What is antibiotic resistance?
Antibiotics can cure infections caused by harmful bacteria, but their essential role in medicine is being jeopardised by a phenomenon known as “antibiotic resistance”. This means that bacteria are evolving, and becoming more difficult to kill with antibiotics – they are ‘antibiotic-resistant bacteria’.
Our research aims to use cutting-edge technologies like DNA sequencing, and large database analysis, to understand how and why these bacteria are evolving, how we can prevent this drug-resistance from spreading, and how to improve the treatment of patients with drug-resistant infections.
How are bacteria evolving antibiotic resistance ?
Just like humans, bacteria have DNA too. Over time, the DNA sequence of a bacteria can change (‘mutate’), due to damage, or random errors when the DNA is being replicated. Most of the time mutations are bad and the bacteria can die. But very rarely, a mutation can lead to beneficial changes for the bacteria. For instance, the mutation might make a protein able to target and destroy antibiotics. In this case, if antibiotics are given, the bacteria with the mutation will survive and multiply. The more antibiotics we use, the more we are encouraging the ‘antibiotic-resistant bacteria’ to survive. You can read more about antibiotic resistance here.
Video on antibiotic resistance for GCSE students:
Watch antibiotic-resistant bacteria grow:
How antibiotic resistance arises:
(note: this explains a little about another way that bacteria can mutate – by sharing DNA, also called ‘horizontal gene transfer’. If you’re doing GCSE, you don’t need to know about it yet, but it’s very important for the real world of superbugs!)
How does this relate to our activities?
If you play the ‘Dance Dance Evolution’ game, you can have a go at replicating a DNA sequence – when you make an error, you’re introducing a new mutation to this DNA sequence. You can read more about the game here.
If you play the ‘Antibiotic Resistance Coconut Shy’, you can try your hand at killing ‘coconut’ bacteria by throwing antibiotics at them. But some are harder to kill than others – they are resistant! You will see how using antibiotics removes the easy-to-kill bacteria, leaving only the resistant ones left! You can read more about the game here.
What does our research involve?
In our lab we read the DNA sequences of ‘antibiotic-resistant bacteria’, using cutting-edge technology.
Then, we work as DNA detectives, deciphering the sequences to discover the mutations that cause this ‘antibiotic resistance’. We can also use the DNA to see whether bacteria are related to each other (just like CSI can do with humans!). This can help us diagnose patients with resistant infections rapidly, and also track down where infections are spreading.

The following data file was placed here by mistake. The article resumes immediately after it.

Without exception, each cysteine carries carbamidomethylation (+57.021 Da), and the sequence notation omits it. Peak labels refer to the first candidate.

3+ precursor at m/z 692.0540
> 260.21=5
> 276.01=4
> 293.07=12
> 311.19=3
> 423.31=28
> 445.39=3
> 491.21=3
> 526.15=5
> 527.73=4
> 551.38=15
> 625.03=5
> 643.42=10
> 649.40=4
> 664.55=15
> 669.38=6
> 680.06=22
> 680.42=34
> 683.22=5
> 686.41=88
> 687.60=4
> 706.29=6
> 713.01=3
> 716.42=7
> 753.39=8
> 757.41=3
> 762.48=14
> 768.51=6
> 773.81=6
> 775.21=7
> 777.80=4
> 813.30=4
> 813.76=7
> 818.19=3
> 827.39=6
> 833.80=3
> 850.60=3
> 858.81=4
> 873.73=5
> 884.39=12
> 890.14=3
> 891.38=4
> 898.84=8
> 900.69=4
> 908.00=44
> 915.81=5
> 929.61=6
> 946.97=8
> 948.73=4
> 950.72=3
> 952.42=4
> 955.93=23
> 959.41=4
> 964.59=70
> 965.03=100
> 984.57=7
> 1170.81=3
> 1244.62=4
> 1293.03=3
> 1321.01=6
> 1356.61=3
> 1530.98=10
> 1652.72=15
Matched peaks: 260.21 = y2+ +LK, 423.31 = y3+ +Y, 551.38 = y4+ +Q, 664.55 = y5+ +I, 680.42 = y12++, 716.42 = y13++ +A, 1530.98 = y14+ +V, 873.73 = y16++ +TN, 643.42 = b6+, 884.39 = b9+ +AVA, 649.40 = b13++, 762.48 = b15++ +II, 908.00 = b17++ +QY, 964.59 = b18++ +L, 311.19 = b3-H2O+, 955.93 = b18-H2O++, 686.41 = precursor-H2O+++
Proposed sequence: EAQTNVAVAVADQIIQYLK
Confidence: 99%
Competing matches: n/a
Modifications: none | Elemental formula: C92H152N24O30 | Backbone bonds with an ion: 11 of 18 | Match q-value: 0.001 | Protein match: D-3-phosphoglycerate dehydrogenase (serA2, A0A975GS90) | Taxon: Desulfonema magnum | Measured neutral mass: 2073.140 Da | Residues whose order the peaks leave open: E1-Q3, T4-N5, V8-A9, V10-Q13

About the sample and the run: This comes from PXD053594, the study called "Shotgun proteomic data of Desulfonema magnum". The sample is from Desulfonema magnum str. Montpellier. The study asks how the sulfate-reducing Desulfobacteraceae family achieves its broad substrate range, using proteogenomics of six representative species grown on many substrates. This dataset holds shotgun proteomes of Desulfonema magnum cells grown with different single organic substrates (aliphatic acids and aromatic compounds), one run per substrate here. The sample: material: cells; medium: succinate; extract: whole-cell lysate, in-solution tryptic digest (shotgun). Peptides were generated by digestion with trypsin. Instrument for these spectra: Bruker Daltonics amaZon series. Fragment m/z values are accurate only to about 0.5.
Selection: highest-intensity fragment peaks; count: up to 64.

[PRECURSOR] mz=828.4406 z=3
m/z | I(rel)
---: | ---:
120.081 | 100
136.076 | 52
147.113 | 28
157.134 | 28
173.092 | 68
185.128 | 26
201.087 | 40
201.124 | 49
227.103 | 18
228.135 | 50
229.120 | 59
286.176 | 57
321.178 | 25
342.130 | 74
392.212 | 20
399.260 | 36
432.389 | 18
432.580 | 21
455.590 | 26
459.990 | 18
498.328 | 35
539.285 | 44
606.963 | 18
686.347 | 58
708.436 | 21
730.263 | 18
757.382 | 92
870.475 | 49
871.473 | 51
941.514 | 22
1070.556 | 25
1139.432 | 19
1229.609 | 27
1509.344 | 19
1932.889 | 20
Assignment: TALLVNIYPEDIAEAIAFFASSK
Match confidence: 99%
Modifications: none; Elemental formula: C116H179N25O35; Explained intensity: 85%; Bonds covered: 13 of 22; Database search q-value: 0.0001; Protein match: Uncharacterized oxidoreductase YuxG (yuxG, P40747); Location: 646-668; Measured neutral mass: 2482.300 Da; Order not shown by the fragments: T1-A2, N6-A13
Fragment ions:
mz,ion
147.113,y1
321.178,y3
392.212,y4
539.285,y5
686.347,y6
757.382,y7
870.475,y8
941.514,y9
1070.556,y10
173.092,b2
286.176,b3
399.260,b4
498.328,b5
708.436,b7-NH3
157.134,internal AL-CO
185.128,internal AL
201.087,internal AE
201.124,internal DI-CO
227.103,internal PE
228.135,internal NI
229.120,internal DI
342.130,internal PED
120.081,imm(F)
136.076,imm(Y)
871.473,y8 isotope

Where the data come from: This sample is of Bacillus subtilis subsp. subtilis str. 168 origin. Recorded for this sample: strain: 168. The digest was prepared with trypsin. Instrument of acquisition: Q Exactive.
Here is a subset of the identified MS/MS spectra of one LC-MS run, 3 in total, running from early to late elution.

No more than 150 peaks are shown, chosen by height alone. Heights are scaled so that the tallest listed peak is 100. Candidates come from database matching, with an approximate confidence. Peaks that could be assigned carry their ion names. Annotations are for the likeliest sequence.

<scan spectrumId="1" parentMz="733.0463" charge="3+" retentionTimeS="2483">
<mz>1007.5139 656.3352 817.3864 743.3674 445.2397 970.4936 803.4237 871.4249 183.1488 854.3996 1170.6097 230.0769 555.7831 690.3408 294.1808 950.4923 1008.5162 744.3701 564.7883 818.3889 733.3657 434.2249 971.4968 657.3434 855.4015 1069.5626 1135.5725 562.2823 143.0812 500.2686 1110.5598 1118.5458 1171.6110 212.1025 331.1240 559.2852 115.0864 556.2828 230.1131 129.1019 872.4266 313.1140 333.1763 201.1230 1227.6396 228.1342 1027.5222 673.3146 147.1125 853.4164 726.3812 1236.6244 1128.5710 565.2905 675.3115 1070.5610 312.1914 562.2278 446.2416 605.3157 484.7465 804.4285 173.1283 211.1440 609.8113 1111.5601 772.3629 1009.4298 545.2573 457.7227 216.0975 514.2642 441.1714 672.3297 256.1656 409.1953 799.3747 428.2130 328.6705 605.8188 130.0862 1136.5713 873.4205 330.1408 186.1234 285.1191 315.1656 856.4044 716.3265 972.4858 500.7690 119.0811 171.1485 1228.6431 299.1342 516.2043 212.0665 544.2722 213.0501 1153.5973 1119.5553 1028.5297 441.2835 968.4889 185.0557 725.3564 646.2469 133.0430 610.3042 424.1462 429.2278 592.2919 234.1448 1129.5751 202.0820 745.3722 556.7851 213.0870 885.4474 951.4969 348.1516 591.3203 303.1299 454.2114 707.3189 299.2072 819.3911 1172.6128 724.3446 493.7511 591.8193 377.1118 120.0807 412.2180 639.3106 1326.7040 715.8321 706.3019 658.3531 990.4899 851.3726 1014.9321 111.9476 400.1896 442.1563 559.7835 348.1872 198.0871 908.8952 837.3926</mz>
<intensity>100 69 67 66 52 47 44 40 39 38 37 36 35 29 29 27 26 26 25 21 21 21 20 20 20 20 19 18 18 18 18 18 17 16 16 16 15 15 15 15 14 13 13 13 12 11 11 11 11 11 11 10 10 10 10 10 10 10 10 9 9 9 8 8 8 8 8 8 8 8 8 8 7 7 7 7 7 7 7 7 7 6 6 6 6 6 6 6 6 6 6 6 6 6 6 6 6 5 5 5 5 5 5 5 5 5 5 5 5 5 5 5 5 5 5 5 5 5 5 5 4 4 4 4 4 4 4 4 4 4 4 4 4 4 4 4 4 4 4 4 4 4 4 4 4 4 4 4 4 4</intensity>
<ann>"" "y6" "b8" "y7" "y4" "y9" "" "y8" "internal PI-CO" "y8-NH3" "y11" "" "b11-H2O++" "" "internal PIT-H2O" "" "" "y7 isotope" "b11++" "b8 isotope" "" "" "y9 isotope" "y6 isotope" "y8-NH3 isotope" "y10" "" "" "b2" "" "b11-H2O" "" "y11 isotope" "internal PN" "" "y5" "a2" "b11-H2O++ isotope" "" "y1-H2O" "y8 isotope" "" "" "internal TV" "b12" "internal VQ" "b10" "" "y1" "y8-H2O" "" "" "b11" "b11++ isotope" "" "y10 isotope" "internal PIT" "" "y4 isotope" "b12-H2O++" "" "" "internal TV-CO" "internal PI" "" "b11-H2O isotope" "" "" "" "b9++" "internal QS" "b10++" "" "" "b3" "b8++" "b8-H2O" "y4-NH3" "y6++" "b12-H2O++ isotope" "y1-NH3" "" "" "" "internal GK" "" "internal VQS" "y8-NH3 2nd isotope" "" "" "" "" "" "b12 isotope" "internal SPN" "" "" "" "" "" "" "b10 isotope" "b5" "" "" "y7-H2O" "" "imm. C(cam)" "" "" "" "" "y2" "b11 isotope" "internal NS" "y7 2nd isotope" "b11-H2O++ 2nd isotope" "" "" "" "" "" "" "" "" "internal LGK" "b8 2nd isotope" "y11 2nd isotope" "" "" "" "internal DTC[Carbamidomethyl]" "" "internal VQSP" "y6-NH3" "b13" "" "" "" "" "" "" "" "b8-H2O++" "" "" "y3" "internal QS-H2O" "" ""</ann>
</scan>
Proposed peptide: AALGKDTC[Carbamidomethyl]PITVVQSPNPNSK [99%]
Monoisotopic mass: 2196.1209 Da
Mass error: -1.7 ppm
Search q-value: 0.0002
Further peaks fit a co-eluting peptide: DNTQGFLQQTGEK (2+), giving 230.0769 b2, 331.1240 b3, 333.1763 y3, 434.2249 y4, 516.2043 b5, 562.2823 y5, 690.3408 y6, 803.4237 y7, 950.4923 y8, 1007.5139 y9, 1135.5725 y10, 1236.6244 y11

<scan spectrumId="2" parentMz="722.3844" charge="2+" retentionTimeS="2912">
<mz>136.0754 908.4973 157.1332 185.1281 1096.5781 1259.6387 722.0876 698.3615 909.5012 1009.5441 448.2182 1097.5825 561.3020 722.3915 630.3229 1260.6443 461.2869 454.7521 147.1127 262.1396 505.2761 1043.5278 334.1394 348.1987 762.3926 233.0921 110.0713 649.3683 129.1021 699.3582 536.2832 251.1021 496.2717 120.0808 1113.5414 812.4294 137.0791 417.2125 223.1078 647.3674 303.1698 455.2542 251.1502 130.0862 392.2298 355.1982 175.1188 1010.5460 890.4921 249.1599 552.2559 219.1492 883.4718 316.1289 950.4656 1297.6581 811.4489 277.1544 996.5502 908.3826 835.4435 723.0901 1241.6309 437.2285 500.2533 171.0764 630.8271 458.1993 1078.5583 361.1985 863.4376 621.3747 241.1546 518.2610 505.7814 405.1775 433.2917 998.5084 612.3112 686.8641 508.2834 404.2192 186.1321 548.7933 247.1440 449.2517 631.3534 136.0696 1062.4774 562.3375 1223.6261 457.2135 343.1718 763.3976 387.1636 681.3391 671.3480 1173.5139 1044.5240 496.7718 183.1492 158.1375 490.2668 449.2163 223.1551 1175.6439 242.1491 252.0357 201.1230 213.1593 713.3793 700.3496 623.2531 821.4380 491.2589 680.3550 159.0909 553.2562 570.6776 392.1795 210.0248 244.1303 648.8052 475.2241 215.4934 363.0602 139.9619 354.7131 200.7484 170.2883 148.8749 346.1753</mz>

Why is this important?
Traditionally, to diagnose an infection, we take samples of blood, urine or sputum, and try and grow bacteria from the sample in a laboratory. Then extensive laboratory tests are done to find out what type of bacteria is causing the infection, where it has come from, and whether it is an ‘antibiotic-resistant bacteria’.
This is fine for fast-growing bacteria, where the tests may take a few days, but for bacteria like tuberculosis, which grows very slowly, this can take months. Our research group shown you can extract the DNA from the tuberculosis bacteria, and analyse it to find out all of this information without having to do all the tests – this can be done in a few weeks, rather than months! This means that patients with tuberculosis can be given the right treatment, faster. We can also use it to try and track down outbreaks, and stop tuberculosis spreading. In March 2018, Public Health England started using this technique, meaning that the UK is the first country in the world to adopt routine, large-scale DNA sequencing of bacteria into health care.
Our research group has also been developing methods to sequence the DNA of bacteria directly from the patient samples, to identify what type of bacteria is causing infection, and whether it has any of these ‘antibiotic resistance’ mutations. This could allow us to get results in hours, rather than days, and patients to get the right treatment for their infection faster.
Find our more about how genome sequencing can be used in medicine. The same techniques can be used to analyse the genetic sequences of humans, bacteria causing infections (bacterial pathogens), and viruses like the Ebola Virus – see examples described in this video.
Find out more about how genome sequencing can be used to stop superbug outbreaks, like MRSA, in work done by the Sanger Centre in Cambridge: